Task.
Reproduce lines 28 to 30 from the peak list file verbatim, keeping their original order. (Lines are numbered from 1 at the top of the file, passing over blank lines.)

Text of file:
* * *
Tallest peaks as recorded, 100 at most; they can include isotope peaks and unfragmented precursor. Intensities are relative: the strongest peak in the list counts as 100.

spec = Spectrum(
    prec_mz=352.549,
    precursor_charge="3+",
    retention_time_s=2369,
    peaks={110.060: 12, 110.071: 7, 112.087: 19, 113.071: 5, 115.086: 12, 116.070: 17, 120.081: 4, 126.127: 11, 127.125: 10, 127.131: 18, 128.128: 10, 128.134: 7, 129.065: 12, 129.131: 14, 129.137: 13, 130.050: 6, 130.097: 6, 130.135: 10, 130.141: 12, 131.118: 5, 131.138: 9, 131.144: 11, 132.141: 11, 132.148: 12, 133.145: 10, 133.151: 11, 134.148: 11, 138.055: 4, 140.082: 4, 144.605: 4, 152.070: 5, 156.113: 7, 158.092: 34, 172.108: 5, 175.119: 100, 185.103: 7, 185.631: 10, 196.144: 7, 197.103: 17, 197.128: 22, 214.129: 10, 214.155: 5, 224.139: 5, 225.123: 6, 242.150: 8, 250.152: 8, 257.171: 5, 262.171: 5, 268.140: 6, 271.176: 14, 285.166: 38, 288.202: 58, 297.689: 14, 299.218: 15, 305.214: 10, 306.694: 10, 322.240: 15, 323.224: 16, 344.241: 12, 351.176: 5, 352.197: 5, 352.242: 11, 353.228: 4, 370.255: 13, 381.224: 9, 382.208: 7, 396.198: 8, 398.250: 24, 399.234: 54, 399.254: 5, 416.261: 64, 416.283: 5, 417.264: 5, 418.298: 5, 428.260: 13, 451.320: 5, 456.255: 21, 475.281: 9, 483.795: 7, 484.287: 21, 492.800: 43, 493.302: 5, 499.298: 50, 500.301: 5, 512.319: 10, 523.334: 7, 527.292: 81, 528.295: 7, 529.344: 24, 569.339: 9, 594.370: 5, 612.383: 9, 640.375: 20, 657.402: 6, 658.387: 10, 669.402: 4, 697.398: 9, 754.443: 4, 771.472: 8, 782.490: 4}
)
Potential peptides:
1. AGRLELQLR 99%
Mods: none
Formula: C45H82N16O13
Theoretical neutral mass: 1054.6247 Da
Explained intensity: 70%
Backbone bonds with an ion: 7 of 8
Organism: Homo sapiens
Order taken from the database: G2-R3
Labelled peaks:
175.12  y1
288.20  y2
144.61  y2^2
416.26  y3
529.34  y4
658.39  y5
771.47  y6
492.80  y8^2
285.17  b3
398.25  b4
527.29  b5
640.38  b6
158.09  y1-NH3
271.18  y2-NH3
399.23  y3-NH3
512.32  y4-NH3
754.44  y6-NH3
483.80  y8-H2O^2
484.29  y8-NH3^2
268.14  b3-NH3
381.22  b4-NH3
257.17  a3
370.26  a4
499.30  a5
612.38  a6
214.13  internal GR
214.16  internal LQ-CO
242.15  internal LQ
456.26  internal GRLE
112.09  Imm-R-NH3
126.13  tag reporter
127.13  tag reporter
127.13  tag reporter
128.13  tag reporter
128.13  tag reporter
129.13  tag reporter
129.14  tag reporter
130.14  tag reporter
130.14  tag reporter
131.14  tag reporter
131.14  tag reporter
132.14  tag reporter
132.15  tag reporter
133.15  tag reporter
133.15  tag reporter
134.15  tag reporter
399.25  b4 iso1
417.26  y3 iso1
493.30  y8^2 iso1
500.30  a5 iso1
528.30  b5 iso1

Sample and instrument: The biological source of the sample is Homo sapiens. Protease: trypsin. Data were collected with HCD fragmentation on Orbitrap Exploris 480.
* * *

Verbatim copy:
527.29  b5
640.38  b6
158.09  y1-NH3